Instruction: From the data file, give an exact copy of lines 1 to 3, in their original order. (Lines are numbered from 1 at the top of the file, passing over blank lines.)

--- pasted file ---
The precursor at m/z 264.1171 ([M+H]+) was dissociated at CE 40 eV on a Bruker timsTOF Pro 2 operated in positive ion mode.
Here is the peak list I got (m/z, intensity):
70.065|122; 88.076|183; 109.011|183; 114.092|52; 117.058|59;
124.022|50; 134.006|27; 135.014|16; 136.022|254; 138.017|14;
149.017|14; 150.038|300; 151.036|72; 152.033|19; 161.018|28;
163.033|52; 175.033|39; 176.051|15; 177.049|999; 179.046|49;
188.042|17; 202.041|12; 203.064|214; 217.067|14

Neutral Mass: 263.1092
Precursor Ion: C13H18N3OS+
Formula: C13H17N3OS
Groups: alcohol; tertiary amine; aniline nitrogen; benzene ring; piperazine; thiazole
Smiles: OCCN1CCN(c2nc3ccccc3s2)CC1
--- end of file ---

The precursor at m/z 264.1171 ([M+H]+) was dissociated at CE 40 eV on a Bruker timsTOF Pro 2 operated in positive ion mode.
Here is the peak list I got (m/z, intensity):
70.065|122; 88.076|183; 109.011|183; 114.092|52; 117.058|59;